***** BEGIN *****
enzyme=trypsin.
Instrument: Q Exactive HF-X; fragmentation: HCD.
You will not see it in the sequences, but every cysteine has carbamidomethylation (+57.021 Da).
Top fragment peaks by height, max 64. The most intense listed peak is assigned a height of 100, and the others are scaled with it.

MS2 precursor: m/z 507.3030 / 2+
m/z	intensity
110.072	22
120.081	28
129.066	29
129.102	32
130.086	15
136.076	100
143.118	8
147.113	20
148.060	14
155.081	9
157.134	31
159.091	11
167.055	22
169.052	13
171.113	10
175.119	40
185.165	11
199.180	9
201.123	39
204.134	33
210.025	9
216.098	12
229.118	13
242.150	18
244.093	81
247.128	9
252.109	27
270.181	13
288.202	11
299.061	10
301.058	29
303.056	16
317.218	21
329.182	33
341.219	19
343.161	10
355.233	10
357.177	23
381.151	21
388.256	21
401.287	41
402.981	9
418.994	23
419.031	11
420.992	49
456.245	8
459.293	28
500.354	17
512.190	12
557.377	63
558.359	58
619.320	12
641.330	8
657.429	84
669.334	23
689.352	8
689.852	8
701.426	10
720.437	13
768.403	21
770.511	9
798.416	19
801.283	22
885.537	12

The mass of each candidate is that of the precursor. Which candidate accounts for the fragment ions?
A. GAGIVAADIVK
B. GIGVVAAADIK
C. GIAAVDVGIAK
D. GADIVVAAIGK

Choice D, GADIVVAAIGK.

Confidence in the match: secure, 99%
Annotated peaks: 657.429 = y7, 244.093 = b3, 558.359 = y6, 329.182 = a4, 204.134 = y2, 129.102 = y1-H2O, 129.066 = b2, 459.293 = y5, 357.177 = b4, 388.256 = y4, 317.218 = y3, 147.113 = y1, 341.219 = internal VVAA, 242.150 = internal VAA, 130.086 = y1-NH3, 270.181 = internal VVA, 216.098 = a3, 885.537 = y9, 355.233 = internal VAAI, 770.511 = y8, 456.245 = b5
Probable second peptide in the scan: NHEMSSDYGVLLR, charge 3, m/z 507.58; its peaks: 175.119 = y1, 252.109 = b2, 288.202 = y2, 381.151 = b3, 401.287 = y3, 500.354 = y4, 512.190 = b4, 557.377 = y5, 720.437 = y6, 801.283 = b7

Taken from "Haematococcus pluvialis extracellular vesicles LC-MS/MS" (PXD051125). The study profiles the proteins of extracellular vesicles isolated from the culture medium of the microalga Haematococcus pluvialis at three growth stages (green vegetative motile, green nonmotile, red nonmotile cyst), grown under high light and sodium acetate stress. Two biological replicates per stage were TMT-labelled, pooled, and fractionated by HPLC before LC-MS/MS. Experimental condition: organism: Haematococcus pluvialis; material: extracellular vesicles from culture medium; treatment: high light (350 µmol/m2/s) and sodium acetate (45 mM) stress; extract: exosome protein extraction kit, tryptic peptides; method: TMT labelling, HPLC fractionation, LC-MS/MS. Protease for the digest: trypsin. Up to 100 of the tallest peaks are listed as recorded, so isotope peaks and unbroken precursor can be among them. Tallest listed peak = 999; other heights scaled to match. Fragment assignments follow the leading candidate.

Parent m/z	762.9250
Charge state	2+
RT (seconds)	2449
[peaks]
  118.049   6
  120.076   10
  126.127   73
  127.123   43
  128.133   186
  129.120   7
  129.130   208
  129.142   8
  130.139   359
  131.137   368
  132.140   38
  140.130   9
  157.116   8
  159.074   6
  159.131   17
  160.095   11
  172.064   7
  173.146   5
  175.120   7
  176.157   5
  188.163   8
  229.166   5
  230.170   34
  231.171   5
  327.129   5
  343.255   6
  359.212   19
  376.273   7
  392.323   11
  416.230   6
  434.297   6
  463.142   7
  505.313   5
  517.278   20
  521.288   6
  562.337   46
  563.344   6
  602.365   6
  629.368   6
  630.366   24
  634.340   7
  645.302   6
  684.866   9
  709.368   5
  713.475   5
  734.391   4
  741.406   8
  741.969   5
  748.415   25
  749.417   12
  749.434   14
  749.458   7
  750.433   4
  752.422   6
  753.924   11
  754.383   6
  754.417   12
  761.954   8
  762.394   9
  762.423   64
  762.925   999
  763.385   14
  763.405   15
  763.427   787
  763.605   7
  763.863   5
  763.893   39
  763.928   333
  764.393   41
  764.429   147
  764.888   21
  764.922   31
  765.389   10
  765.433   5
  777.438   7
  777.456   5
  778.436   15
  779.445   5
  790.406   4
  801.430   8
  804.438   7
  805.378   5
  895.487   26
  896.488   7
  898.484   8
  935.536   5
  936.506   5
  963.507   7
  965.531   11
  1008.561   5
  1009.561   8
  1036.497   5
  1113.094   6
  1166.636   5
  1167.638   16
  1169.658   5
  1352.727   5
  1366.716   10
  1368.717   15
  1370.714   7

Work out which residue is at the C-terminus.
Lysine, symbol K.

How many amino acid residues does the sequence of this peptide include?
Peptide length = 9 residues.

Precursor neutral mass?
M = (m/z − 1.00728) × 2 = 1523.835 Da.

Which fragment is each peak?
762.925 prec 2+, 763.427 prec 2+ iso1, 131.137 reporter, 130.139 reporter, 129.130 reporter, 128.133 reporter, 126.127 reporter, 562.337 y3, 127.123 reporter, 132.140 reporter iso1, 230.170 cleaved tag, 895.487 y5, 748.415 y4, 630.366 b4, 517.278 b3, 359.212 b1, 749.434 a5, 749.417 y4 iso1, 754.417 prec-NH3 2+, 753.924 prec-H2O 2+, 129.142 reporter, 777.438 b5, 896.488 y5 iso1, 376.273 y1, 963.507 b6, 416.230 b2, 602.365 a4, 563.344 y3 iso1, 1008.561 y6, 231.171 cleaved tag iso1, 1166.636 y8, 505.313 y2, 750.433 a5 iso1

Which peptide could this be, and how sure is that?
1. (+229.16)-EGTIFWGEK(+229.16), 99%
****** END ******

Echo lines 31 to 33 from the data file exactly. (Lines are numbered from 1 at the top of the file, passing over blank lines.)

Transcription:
244.093	81
247.128	9
252.109	27